The main topic of a recent Science article is a claim that life on Earth was jumpstarted by a very early hit by a
Arguments have sometimes been heated. At a 2008 meeting on the origin of life in Ventura, California, [biochemist Robert] Shapiro and John Sutherland, a chemist at the University of Cambridge in the United Kingdom, wound up shouting at each other. “Bob was very critical about published routes to prebiotic molecules,” Sutherland says. If the chemistry wasn’t ironclad, “he felt it failed.”
Today, [origin of life researcher Steve] Benner says, “The amount of yelling has gone down.” A steady stream of new data has bolstered scenarios for how RNA could have arisen. For example, although Benner and his colleagues had previously shown how ribose may have formed, they could not explain how some of its ingredients—namely, the highly reactive small molecules formaldehyde, glycolaldehyde, and glyceraldehyde—could have survived. Geochemists have long thought that reactions sparked by lightning and ultraviolet (UV) light could have produced such compounds. However, Benner says, “There’s no way to build up a reservoir” of those compounds. They can react with one another, devolving into a tarlike glop.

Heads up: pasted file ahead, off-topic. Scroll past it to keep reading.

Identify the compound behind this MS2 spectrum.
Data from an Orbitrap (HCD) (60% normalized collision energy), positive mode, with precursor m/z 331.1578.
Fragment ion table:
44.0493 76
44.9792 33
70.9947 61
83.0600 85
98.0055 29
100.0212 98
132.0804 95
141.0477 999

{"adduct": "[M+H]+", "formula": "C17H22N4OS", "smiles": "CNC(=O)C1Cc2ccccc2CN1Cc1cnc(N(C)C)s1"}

Benner now has a possible solution, which builds on recent work suggesting early Earth had a wet-dry cycle. Robert F. Service, “How an ancient cataclysm may have jump-started life on Earth” at Science
We expect they’ll be at it a while.
See also: Steve Benner: Origin Of Life Field Beset By Shortage Of Ideas, Science By Overflow Of Consensus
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